'Dagger Through The Heart of Statistics' in Reduction-In-Force Cases

In a post on February 4, 2010, Jonathan Hyman, a partner at Kohrman Jackson & Krantz and author of "Ohio Employer's Law Blog", discussed the Sixth Circuit's decision in Schoonmaker v. Spartan Graphics Leasing. Mr. Hyman states that this decision "clarifies what a laid-off employee has to prove to establish age discrimination following a reduction in force."

In his post, Mr. Hyman states:

In Schoonmaker v. Spartan Graphics Leasing, the plaintiff claimed that the fact her employer retained younger employees in her position, and that her employer RIFed the two oldest employees, satisfied the "additional evidence" necessary to overcome the employer's economic justification for the RIF. The Sixth Circuit correctly rejected this assertion, and in doing so put a dagger through the heart of the use of bald statistics of small samples in RIF cases".
The Sixth Circuit held that "statistical evidence may satisfy the fourth element in a work force reduction case... [b]ut such a small statistical sample is not probative of discrimination."

This decision highlights a recurring question regarding the use of statistics in employment litigation: what is a small sample size? Statisticians and courts alike have refused to articulate the "magic number" which, if exceeded, transforms a sample from "small" to "large". No such threshold exists. There is a statistical threshold for sample sizes below which statistical analysis is not possible (such as in multiple regression analysis, when the number of explanatory variables exceeds the number of cases being studied), but the boundary between "small" samples and "not small" samples is not discrete.

Sample size also has implications for statistical significance. Ramona Paetzhold and Steven Willborn note that "the presence of statistical significance in small sample sizes should not be discounted, however, because statistical significance is relatively difficult to obtain in low power situations" (Statistics of Discrimination, Chapter 4, p. 47). Paetzhold and Willborn continue:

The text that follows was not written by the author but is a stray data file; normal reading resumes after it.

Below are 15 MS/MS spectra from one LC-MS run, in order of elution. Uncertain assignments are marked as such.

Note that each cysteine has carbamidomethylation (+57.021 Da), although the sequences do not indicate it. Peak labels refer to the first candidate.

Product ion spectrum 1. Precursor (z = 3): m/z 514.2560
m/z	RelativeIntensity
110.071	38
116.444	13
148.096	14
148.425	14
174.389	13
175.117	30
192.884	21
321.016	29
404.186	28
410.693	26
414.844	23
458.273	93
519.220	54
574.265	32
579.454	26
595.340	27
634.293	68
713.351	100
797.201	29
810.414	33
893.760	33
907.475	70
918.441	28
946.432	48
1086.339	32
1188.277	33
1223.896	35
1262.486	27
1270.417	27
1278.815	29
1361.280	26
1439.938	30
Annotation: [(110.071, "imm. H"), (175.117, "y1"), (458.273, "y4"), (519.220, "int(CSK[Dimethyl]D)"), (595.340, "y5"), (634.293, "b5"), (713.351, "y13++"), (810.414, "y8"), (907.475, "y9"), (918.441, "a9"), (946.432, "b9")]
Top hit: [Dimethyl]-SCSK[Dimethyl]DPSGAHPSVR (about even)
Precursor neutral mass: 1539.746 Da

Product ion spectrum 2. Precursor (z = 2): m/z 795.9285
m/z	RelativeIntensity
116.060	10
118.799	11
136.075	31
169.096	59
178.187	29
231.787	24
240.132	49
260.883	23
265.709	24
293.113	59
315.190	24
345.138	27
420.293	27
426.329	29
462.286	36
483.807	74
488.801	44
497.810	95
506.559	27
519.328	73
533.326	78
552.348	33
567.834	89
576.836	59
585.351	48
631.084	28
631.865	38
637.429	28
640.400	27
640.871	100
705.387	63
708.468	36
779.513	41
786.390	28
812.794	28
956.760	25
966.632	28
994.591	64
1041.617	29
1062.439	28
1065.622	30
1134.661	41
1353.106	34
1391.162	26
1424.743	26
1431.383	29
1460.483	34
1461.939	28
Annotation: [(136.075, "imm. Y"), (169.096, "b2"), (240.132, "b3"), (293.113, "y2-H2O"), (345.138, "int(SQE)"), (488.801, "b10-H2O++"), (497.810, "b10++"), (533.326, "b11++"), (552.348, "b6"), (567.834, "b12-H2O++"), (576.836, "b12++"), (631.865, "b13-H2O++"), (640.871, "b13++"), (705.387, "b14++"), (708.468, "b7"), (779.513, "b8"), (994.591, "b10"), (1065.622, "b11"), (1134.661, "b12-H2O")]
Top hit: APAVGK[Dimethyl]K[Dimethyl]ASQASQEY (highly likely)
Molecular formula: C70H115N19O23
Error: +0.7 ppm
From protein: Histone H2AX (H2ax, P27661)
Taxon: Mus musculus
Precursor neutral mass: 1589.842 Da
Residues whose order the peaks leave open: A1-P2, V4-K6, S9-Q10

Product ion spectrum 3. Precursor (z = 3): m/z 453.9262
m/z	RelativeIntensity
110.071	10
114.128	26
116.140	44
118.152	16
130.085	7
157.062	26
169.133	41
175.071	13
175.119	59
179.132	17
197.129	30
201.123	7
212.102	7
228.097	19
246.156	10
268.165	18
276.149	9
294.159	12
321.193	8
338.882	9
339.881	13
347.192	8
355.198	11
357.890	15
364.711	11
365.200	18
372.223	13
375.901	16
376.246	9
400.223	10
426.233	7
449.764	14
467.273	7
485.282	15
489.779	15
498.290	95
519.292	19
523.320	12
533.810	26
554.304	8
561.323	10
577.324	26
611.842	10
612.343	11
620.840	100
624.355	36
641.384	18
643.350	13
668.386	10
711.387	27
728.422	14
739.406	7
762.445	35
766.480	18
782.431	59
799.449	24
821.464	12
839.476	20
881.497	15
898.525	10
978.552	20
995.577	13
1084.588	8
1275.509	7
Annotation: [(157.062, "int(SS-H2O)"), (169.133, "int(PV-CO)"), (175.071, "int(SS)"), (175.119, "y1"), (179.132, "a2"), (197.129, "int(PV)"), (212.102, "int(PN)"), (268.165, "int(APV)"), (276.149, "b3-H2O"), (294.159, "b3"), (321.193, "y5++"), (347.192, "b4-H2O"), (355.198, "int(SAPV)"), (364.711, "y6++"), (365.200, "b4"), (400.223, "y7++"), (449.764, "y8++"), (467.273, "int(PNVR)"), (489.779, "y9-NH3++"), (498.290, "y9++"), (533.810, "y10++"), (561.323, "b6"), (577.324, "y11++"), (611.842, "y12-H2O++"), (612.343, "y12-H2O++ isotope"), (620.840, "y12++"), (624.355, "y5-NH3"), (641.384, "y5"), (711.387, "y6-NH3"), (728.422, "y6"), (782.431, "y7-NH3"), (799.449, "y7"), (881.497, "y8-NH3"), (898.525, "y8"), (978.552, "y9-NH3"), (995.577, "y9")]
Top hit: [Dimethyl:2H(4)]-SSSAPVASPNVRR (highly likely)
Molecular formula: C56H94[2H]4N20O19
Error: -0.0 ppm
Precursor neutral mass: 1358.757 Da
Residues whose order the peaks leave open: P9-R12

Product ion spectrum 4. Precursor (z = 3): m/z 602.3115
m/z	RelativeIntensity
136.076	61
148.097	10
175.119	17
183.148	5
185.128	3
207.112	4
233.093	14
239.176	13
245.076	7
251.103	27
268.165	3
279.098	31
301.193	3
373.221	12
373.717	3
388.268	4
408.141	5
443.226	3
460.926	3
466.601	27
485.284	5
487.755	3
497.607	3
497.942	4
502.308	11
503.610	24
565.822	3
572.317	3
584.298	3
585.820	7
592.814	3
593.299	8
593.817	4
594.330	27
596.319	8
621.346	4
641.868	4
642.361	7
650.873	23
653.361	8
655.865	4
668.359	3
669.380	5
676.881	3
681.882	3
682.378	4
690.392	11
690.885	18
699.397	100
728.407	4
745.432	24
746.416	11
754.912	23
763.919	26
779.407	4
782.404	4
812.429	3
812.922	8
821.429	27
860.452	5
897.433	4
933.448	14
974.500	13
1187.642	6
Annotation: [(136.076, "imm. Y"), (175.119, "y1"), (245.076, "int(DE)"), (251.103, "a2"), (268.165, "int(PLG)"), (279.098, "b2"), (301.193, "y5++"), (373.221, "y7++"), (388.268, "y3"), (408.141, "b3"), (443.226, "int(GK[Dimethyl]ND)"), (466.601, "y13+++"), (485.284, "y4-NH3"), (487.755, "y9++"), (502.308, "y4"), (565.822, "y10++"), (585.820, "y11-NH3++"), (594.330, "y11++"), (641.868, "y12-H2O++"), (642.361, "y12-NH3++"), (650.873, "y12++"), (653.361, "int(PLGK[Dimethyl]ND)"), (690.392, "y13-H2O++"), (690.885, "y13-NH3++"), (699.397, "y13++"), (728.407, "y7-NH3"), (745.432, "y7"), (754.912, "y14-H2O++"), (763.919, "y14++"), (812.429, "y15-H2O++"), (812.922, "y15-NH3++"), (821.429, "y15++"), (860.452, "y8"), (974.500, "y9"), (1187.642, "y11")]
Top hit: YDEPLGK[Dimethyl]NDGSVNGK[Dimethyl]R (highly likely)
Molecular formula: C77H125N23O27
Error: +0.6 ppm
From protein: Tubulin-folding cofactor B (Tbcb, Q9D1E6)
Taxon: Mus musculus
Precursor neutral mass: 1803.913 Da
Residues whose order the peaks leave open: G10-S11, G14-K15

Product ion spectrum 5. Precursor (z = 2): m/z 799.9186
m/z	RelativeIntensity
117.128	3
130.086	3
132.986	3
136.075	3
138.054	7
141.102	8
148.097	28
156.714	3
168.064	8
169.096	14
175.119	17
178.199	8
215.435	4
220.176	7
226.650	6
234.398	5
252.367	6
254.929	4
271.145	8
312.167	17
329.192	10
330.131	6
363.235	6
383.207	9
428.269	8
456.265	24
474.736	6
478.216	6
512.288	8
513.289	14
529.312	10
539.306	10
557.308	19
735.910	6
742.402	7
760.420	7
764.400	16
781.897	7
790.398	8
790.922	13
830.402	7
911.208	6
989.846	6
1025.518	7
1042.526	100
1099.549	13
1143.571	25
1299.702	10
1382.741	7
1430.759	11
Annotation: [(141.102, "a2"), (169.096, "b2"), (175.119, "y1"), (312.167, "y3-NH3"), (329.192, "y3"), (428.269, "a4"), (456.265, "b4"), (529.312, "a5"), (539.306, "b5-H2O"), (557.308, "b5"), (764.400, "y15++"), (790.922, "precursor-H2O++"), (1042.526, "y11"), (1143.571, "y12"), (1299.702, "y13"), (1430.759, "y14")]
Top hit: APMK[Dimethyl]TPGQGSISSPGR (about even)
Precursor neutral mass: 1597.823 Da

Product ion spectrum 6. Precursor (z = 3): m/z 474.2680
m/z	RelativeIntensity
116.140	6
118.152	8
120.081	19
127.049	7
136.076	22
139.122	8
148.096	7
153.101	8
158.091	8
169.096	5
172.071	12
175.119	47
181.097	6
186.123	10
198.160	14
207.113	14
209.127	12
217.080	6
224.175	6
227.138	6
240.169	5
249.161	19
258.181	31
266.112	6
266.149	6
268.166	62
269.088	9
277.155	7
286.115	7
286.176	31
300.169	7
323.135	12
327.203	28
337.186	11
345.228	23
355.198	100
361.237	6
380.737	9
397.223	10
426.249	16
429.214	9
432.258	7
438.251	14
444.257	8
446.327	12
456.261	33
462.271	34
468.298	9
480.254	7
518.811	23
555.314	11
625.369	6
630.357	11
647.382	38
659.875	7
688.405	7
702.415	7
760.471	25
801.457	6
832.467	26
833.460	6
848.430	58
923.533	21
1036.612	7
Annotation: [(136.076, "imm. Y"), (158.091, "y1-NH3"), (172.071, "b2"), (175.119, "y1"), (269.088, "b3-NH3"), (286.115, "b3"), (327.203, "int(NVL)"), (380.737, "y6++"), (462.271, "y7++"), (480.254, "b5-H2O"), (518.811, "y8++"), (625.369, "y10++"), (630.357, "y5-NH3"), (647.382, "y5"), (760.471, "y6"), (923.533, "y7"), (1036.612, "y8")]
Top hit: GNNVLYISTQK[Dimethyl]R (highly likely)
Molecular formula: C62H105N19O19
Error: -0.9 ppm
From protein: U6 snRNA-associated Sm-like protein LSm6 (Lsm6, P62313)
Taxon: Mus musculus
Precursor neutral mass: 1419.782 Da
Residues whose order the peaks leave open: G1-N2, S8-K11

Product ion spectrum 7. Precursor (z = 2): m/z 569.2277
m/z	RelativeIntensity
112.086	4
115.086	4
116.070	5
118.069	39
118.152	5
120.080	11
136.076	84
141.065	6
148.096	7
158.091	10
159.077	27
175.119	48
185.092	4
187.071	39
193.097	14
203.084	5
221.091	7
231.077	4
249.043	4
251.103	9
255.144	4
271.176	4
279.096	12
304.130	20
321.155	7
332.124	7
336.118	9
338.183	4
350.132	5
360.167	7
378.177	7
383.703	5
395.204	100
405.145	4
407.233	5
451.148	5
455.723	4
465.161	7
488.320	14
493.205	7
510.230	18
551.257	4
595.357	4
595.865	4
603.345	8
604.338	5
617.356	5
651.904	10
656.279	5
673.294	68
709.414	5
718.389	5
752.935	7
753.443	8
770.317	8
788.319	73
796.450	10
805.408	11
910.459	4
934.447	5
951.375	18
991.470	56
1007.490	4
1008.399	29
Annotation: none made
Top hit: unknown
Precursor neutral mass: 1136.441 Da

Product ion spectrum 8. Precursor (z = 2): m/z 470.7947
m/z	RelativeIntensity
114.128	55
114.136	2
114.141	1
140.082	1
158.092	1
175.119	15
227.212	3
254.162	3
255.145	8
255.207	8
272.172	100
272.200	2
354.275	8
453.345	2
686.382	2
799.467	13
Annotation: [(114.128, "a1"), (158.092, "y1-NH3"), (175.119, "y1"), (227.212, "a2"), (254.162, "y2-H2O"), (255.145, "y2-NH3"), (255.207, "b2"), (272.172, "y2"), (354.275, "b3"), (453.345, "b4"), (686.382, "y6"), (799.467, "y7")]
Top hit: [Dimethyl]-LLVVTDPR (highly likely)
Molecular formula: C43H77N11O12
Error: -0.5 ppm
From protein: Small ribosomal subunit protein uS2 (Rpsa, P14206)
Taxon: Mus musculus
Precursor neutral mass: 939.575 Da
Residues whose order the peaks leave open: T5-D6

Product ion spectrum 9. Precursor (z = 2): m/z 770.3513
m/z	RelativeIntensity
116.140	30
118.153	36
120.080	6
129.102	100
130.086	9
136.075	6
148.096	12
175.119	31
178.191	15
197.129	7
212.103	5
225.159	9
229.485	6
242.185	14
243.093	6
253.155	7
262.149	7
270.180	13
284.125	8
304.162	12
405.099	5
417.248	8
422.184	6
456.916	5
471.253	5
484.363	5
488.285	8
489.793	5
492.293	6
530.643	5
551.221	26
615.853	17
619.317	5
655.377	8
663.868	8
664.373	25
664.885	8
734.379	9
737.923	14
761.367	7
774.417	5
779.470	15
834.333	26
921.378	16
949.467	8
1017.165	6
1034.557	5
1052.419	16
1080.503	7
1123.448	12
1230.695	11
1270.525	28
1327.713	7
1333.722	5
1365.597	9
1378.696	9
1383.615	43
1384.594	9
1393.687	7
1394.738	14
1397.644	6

Courts should not erroneously discount such results [from small sample analyses], either directly or indirectly. For example, courts should not dismiss them as unreliable or less probative because of the small sample size, nor should they substitute their own re-analysis (such as noting that small changes in the numbers would eliminate statistical significance). See, e.g., Murray v. District of Columbia.
...The only reason not to accept statistically significant results based on small samples at face value is that there is evidence that the assumptions underlying the statistical model or process that produced the test are not met... Further, it is unreasonable to assume that small sample size alone could cause the assumptions not to be met. The burden should be on the challenger to demonstrate the manner in which the assumptions of the model have been violated and that the circumstances causing the assumptions to be violated would be likely to suggest statistical significance erroneously.
Paetzhold and Willborn argue that statistically significant analyses based on "small samples" are not unreliable or less probative because of the sample size.

I agree with Mr. Hyman that Schoonmaker has the potential to require plaintiffs to provide more than pure statistics to move forward with discrimination claims in reduction in force matters with "small" sample size. However, I do not think that Schoonmaker has put a dagger through the heart of the use of statistics of small samples in RIF cases. "Small sample size" is amorphously defined and is somewhat of a moving target. It will be interesting to see if other cases accept the Schoonmaker argument, or if they will find that statistical analyses based on "small samples" do in fact have probative value.

 (Mr. Hyman's post can be found here).